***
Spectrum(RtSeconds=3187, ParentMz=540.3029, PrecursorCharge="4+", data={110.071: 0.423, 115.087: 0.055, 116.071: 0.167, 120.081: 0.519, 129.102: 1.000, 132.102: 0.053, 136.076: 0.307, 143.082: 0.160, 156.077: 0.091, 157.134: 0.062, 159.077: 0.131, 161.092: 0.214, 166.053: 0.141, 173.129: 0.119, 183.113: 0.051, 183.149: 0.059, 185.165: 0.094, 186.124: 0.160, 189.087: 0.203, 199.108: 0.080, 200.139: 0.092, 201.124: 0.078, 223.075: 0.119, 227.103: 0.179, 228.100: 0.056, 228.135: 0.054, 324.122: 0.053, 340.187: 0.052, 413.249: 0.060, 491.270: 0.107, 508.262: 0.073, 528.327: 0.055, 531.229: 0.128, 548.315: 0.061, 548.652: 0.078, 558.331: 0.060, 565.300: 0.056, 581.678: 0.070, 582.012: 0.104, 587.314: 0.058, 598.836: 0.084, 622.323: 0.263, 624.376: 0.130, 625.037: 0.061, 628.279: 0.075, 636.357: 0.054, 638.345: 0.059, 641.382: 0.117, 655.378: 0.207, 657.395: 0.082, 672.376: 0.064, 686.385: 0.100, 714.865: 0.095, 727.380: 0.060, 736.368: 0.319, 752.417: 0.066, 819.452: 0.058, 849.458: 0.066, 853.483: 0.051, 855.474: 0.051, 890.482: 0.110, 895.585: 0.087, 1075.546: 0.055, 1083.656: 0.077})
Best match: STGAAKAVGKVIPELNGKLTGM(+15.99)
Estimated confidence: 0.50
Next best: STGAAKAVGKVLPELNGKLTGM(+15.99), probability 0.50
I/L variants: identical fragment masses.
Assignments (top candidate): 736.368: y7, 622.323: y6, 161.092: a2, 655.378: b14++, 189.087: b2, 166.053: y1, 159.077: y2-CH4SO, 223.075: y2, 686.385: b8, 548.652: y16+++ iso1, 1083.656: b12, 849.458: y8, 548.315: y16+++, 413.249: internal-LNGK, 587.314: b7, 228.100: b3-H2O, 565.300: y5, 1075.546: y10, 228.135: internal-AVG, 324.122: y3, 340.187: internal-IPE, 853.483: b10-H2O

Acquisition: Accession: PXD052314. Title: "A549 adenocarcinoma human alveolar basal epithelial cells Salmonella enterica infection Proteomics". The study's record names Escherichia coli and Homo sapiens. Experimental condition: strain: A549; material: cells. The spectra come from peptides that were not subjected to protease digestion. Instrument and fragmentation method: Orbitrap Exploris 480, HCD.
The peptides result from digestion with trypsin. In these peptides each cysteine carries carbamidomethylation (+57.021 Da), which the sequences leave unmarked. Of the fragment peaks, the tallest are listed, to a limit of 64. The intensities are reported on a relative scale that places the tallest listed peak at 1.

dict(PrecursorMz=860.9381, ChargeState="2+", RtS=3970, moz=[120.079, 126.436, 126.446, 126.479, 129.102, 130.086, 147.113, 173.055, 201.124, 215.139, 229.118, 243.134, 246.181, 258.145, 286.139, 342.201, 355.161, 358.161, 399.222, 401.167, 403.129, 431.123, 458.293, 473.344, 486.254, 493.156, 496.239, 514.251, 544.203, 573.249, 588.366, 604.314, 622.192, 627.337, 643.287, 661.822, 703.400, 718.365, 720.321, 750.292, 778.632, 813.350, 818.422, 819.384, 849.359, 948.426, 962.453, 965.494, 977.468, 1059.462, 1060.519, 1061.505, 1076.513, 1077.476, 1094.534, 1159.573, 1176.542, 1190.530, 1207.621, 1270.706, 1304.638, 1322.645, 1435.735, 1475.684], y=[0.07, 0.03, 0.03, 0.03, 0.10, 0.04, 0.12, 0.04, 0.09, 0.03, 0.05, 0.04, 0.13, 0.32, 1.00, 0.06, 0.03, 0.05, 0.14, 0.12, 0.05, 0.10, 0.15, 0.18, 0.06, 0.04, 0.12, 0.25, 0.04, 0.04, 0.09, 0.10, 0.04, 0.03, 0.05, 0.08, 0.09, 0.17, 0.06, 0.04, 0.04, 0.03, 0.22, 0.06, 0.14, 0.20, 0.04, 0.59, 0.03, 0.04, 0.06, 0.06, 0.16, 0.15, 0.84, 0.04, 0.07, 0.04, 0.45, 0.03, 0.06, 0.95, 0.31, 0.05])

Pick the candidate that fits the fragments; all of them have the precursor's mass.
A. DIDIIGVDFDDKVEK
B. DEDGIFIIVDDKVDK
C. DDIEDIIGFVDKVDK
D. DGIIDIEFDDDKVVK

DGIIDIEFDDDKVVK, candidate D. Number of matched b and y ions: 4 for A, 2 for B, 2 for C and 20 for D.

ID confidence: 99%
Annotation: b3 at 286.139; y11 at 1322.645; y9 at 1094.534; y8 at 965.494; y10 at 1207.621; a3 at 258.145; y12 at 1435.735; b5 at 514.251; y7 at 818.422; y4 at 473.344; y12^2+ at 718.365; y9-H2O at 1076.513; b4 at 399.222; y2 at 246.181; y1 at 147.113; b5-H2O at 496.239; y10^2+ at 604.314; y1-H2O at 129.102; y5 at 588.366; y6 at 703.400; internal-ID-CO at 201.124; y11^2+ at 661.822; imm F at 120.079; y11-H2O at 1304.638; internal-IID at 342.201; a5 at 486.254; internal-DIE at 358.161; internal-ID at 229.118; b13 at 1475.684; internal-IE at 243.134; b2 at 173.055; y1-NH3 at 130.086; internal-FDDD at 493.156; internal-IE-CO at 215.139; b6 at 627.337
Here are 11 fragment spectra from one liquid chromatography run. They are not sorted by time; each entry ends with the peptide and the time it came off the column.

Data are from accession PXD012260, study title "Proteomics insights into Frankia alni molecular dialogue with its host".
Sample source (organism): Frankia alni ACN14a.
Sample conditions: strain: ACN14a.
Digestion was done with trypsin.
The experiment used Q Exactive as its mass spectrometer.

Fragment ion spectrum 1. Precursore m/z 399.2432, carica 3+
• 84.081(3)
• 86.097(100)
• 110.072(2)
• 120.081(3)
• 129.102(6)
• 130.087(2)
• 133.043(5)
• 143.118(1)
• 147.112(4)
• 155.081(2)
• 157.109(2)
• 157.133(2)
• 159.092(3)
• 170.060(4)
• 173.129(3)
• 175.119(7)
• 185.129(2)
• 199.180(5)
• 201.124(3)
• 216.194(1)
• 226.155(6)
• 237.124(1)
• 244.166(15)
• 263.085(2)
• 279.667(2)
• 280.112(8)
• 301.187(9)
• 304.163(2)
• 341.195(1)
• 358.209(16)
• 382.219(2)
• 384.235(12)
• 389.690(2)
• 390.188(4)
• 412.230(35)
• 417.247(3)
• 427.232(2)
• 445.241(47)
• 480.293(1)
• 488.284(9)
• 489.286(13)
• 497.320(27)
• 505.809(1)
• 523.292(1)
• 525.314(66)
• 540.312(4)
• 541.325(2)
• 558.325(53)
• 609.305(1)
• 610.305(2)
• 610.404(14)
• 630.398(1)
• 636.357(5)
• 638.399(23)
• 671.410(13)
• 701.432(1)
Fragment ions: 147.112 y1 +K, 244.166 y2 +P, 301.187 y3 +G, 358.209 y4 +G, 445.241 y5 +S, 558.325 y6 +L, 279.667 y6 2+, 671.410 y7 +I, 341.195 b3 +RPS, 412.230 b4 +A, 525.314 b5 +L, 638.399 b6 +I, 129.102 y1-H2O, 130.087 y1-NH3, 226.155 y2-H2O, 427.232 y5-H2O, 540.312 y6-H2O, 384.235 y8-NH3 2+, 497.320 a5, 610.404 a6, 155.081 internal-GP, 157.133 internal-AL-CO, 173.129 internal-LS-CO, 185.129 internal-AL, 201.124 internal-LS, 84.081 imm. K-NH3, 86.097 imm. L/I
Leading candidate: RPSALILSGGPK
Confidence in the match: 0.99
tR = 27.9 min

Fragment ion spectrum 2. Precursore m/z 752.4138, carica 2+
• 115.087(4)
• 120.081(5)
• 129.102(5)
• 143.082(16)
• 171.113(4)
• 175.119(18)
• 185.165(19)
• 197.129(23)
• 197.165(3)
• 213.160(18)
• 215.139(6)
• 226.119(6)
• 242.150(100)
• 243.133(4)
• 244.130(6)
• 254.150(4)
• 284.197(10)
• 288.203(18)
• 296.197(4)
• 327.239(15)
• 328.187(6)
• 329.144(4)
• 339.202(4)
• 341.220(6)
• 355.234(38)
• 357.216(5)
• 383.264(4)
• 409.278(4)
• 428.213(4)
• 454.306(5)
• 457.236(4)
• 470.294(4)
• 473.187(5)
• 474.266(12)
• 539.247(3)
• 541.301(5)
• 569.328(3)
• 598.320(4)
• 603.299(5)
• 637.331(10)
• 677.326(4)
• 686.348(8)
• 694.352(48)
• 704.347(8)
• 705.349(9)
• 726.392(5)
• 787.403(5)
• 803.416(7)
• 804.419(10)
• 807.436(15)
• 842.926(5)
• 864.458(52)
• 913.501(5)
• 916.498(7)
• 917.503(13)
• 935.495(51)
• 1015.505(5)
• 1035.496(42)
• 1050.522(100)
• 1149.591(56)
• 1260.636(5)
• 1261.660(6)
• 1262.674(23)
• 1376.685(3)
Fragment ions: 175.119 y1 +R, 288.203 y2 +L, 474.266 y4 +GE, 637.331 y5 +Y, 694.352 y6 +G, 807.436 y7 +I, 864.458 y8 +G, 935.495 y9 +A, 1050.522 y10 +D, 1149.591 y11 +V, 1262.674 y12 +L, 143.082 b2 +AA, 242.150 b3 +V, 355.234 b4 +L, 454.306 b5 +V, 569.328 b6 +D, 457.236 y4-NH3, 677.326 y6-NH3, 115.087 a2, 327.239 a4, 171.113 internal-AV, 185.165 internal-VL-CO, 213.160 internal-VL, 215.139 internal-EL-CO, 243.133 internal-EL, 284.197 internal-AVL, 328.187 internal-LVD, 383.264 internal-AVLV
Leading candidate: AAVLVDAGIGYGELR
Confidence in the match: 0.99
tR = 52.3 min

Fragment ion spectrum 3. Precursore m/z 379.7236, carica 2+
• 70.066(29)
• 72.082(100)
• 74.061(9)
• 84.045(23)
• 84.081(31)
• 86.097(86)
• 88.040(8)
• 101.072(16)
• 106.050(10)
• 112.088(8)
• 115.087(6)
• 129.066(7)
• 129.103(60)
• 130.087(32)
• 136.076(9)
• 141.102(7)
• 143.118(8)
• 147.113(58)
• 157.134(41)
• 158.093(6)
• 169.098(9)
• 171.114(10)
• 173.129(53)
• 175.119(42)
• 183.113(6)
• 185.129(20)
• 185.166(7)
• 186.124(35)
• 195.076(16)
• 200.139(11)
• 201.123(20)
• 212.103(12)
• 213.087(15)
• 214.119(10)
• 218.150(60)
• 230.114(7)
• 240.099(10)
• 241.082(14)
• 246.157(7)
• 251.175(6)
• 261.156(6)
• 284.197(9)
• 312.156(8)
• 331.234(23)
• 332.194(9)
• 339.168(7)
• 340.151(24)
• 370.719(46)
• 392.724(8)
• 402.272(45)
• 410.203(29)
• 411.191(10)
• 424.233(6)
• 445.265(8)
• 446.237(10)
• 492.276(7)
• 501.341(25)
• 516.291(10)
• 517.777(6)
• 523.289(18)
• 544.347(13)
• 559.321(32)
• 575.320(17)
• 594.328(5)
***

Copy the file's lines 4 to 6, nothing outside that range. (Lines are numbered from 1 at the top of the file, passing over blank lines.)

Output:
Next best: STGAAKAVGKVLPELNGKLTGM(+15.99), probability 0.50
I/L variants: identical fragment masses.
Assignments (top candidate): 736.368: y7, 622.323: y6, 161.092: a2, 655.378: b14++, 189.087: b2, 166.053: y1, 159.077: y2-CH4SO, 223.075: y2, 686.385: b8, 548.652: y16+++ iso1, 1083.656: b12, 849.458: y8, 548.315: y16+++, 413.249: internal-LNGK, 587.314: b7, 228.100: b3-H2O, 565.300: y5, 1075.546: y10, 228.135: internal-AVG, 324.122: y3, 340.187: internal-IPE, 853.483: b10-H2O